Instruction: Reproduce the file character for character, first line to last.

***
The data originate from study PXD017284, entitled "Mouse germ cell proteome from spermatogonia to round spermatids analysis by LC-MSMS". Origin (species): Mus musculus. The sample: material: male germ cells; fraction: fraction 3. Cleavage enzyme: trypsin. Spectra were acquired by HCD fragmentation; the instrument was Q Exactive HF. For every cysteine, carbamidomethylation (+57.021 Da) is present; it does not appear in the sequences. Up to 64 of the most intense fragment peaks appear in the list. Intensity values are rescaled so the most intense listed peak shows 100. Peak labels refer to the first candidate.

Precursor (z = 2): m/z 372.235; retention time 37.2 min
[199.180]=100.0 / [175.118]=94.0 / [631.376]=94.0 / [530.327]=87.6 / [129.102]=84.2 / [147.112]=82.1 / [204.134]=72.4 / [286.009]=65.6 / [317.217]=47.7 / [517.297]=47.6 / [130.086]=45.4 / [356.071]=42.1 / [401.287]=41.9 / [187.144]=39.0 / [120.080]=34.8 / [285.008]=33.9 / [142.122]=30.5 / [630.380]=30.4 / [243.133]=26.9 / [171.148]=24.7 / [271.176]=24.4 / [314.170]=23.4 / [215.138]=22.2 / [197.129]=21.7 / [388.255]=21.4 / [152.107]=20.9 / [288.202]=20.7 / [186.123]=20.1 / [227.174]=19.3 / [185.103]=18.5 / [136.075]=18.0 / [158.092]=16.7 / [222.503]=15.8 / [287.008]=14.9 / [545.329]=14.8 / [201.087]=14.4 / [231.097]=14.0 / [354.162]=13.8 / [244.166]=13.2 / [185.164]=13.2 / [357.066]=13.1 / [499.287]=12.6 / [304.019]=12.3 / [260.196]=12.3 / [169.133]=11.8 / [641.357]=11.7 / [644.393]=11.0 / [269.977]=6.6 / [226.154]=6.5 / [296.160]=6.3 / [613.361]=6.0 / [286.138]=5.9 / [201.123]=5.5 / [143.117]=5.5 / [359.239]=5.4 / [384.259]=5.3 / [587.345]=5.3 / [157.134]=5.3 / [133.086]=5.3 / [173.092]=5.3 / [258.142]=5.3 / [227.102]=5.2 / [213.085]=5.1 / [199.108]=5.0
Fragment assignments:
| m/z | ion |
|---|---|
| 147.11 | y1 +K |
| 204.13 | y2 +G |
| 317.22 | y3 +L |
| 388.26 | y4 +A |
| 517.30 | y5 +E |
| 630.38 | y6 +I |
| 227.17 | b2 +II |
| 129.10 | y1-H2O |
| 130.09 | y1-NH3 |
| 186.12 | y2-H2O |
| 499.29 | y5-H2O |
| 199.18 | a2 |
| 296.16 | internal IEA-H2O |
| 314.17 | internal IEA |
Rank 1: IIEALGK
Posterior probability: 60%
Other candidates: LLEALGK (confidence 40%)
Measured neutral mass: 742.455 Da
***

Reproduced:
The data originate from study PXD017284, entitled "Mouse germ cell proteome from spermatogonia to round spermatids analysis by LC-MSMS". Origin (species): Mus musculus. The sample: material: male germ cells; fraction: fraction 3. Cleavage enzyme: trypsin. Spectra were acquired by HCD fragmentation; the instrument was Q Exactive HF. For every cysteine, carbamidomethylation (+57.021 Da) is present; it does not appear in the sequences. Up to 64 of the most intense fragment peaks appear in the list. Intensity values are rescaled so the most intense listed peak shows 100. Peak labels refer to the first candidate.

Precursor (z = 2): m/z 372.235; retention time 37.2 min
[199.180]=100.0 / [175.118]=94.0 / [631.376]=94.0 / [530.327]=87.6 / [129.102]=84.2 / [147.112]=82.1 / [204.134]=72.4 / [286.009]=65.6 / [317.217]=47.7 / [517.297]=47.6 / [130.086]=45.4 / [356.071]=42.1 / [401.287]=41.9 / [187.144]=39.0 / [120.080]=34.8 / [285.008]=33.9 / [142.122]=30.5 / [630.380]=30.4 / [243.133]=26.9 / [171.148]=24.7 / [271.176]=24.4 / [314.170]=23.4 / [215.138]=22.2 / [197.129]=21.7 / [388.255]=21.4 / [152.107]=20.9 / [288.202]=20.7 / [186.123]=20.1 / [227.174]=19.3 / [185.103]=18.5 / [136.075]=18.0 / [158.092]=16.7 / [222.503]=15.8 / [287.008]=14.9 / [545.329]=14.8 / [201.087]=14.4 / [231.097]=14.0 / [354.162]=13.8 / [244.166]=13.2 / [185.164]=13.2 / [357.066]=13.1 / [499.287]=12.6 / [304.019]=12.3 / [260.196]=12.3 / [169.133]=11.8 / [641.357]=11.7 / [644.393]=11.0 / [269.977]=6.6 / [226.154]=6.5 / [296.160]=6.3 / [613.361]=6.0 / [286.138]=5.9 / [201.123]=5.5 / [143.117]=5.5 / [359.239]=5.4 / [384.259]=5.3 / [587.345]=5.3 / [157.134]=5.3 / [133.086]=5.3 / [173.092]=5.3 / [258.142]=5.3 / [227.102]=5.2 / [213.085]=5.1 / [199.108]=5.0
Fragment assignments:
| m/z | ion |
|---|---|
| 147.11 | y1 +K |
| 204.13 | y2 +G |
| 317.22 | y3 +L |
| 388.26 | y4 +A |
| 517.30 | y5 +E |
| 630.38 | y6 +I |
| 227.17 | b2 +II |
| 129.10 | y1-H2O |
| 130.09 | y1-NH3 |
| 186.12 | y2-H2O |
| 499.29 | y5-H2O |
| 199.18 | a2 |
| 296.16 | internal IEA-H2O |
| 314.17 | internal IEA |
Rank 1: IIEALGK
Posterior probability: 60%
Other candidates: LLEALGK (confidence 40%)
Measured neutral mass: 742.455 Da